And this brings us immediately to the question of art in Balzac's own works. We have seen what was with him the chief cause of creation; we must now examine what was its mode. We find here as strong a dose of realism as in all the rest. We know why his so thickly-peopled world exists; it remains now to see how it cxists, what is the manner in which he compels that which he produces to impress the reader? His method is almost exclusively a descriptive, rarely an active one. For this reason he must see and know, since he invariably copies, and does not imagine. His conceptions all spring from his external experiences; they depend in no way upon what surpasses sensible evidence. He can never, in his own opinion, describe them too minutely, never sufficiently prove to himself how acute are his faculties of observation. One day, after launching forth in praise of some new novel of Cooper's, where the American author had treated of Lake Ontario (Balzac being for the moment persuaded of the superiority of exact landscape-painting over every other branch of the descriptive art): “Well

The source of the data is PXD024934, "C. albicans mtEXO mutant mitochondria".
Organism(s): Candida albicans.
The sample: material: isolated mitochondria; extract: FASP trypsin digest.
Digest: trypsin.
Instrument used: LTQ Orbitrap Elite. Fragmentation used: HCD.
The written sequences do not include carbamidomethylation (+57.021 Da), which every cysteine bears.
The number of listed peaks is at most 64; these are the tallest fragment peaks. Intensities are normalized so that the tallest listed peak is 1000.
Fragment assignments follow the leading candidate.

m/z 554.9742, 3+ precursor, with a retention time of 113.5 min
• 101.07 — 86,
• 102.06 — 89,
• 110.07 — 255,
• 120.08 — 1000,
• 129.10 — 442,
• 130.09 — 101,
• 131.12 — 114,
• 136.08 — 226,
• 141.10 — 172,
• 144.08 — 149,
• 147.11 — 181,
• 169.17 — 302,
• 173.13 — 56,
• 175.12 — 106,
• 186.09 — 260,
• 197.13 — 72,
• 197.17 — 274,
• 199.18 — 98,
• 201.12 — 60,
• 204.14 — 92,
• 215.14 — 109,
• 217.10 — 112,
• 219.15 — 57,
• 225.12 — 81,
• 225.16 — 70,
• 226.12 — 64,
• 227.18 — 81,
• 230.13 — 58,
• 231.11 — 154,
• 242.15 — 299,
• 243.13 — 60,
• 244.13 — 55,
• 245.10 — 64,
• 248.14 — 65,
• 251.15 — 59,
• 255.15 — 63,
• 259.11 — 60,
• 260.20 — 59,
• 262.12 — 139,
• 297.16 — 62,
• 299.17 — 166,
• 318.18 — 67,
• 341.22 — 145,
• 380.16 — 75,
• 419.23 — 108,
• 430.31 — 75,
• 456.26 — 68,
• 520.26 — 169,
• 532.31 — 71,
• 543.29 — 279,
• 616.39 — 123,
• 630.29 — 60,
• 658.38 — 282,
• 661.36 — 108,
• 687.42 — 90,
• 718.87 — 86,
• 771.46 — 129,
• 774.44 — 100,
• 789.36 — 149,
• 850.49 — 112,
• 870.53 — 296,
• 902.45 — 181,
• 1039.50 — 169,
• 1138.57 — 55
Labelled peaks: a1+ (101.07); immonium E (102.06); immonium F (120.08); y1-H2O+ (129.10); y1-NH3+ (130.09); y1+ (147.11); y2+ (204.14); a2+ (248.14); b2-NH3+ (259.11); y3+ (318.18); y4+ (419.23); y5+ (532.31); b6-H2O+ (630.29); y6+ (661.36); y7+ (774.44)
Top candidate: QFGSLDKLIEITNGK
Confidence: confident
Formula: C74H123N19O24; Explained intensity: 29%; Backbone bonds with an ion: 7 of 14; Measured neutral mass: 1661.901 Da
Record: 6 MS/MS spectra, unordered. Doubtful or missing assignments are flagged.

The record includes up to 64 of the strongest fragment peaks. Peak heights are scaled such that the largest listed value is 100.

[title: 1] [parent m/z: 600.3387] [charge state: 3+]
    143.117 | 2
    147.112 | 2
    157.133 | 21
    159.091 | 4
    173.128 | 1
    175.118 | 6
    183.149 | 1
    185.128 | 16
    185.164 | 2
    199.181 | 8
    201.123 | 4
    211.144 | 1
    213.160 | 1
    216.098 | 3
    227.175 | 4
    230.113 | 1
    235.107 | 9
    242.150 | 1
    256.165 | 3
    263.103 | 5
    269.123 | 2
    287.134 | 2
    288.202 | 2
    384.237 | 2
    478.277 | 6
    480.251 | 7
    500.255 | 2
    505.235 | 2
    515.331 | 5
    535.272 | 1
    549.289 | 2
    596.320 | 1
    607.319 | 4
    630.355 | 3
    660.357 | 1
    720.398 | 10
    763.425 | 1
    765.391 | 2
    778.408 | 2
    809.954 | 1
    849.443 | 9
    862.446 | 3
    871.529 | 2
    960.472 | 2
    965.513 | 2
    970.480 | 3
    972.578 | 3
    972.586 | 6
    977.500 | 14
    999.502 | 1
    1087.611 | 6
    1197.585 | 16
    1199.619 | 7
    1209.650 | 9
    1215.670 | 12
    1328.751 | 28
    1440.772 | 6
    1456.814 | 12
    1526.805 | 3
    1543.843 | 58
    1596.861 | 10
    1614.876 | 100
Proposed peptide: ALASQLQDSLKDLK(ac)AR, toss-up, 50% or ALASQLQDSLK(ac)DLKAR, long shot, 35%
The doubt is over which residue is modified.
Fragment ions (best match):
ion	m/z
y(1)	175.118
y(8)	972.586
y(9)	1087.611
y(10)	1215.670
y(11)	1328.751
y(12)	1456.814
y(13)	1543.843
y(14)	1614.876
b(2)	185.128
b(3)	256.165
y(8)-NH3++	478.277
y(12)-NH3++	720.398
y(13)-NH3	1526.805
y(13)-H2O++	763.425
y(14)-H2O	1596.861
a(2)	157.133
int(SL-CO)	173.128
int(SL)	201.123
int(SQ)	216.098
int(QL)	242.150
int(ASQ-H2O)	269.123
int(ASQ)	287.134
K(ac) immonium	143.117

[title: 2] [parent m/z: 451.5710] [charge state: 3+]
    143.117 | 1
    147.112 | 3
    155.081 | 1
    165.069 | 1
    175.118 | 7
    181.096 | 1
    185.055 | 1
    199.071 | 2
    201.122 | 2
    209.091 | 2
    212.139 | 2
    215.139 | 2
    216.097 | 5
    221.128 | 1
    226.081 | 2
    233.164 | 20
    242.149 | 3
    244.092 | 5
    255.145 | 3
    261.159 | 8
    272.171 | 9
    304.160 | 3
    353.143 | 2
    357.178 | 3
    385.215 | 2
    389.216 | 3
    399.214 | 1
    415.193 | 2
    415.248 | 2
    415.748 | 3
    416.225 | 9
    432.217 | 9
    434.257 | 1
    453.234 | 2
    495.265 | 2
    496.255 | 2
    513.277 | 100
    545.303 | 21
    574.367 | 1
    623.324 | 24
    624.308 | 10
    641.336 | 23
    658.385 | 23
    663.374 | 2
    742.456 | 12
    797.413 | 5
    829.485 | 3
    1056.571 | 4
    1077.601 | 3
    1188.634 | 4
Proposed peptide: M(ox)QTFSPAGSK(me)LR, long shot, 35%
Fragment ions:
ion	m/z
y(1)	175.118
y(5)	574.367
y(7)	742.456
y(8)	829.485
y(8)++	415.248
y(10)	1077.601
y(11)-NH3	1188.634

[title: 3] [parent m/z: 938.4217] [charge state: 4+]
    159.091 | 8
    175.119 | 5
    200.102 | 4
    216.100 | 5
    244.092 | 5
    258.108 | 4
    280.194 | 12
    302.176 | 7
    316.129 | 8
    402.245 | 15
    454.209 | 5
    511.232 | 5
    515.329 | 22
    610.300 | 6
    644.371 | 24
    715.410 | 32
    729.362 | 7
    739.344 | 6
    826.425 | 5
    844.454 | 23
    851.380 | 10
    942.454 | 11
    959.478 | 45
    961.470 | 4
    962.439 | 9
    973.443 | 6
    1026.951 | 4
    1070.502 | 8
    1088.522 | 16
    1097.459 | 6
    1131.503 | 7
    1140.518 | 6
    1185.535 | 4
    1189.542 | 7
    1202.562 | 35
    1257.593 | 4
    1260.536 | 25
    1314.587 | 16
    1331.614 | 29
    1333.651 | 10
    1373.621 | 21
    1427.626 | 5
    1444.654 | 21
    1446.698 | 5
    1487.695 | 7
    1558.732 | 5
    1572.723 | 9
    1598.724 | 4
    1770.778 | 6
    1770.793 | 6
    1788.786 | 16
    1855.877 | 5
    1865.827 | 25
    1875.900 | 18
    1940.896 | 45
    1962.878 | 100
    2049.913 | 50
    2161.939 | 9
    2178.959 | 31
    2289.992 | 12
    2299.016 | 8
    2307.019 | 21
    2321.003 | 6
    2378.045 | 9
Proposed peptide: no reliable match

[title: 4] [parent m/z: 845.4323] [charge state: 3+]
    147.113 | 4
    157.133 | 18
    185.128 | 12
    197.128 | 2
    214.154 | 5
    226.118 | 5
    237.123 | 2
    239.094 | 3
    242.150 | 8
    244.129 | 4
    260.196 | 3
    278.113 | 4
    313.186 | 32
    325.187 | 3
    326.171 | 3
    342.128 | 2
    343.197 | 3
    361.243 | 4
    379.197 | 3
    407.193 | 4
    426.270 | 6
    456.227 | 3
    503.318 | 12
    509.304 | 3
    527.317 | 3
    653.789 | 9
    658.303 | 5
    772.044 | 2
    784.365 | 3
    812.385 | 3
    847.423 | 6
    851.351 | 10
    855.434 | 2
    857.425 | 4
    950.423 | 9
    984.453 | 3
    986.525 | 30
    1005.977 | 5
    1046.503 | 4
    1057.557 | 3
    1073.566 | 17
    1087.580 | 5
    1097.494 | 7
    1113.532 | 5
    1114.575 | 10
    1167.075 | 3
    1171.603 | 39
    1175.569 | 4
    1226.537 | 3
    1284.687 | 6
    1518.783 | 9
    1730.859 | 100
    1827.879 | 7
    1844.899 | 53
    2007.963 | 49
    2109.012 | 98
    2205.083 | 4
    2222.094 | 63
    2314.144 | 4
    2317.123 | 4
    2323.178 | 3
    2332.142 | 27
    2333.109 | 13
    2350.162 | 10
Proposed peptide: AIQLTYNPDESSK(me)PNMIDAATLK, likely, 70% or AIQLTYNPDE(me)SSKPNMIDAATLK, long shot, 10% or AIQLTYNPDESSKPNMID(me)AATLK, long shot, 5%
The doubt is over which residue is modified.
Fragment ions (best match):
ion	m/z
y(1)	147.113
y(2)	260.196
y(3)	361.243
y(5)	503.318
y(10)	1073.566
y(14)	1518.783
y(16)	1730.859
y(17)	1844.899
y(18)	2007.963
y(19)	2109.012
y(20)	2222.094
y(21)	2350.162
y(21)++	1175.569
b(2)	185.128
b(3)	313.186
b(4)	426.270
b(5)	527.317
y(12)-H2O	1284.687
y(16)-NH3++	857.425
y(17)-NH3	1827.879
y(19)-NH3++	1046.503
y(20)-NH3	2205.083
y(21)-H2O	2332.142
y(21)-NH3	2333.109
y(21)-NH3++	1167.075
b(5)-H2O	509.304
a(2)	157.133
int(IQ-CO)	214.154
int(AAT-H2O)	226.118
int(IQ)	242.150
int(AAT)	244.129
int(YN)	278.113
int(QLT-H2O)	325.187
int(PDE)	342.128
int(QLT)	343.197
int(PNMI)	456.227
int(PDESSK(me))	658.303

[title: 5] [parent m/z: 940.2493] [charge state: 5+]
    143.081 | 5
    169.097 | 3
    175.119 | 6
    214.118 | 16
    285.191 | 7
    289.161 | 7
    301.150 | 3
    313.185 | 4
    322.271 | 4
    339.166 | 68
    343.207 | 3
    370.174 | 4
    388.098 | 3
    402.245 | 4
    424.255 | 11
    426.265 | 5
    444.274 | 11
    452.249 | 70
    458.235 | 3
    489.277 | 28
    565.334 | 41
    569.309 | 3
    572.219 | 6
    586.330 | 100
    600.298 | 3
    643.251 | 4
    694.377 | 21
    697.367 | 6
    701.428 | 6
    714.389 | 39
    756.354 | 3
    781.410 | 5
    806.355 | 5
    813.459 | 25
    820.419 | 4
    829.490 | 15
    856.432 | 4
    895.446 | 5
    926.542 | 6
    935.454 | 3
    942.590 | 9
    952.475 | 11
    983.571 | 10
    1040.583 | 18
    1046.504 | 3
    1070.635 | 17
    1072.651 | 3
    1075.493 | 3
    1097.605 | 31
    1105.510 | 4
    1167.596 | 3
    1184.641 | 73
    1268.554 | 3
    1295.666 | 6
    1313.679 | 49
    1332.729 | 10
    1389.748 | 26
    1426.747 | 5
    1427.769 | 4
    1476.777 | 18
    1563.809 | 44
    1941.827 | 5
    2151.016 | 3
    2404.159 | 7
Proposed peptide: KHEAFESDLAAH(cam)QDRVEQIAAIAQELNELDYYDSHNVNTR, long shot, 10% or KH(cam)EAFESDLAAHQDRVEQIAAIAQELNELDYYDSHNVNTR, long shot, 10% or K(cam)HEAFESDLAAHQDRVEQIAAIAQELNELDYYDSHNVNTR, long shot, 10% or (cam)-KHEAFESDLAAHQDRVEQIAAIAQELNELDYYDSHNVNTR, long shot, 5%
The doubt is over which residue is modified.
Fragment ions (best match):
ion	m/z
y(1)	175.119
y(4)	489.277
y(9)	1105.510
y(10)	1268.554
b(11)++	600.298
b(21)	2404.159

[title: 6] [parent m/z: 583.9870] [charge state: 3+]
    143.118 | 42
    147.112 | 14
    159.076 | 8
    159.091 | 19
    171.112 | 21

, then,” said Gozlan to him, smiling, “if it is so fine, why don't you at once place the scene of a novel on the borders of a lake?' _“And where the d-1 am I to find the lake?” was the immediate reply; “ do you suppose that wash-hand basin, the lake of Enghien, will do?” “You know so many men who have travelled all over the world ; get them to tell you what they know.”—“Pshaw !" was Balzac's answer; “they know nothing,—nobody knows any thing; I can give you terrible proof of that." And hereupon follows a speech which we cannot refrain from extracting entire, because it sets forth all Balzac's method, and delivers to us the secret of his art: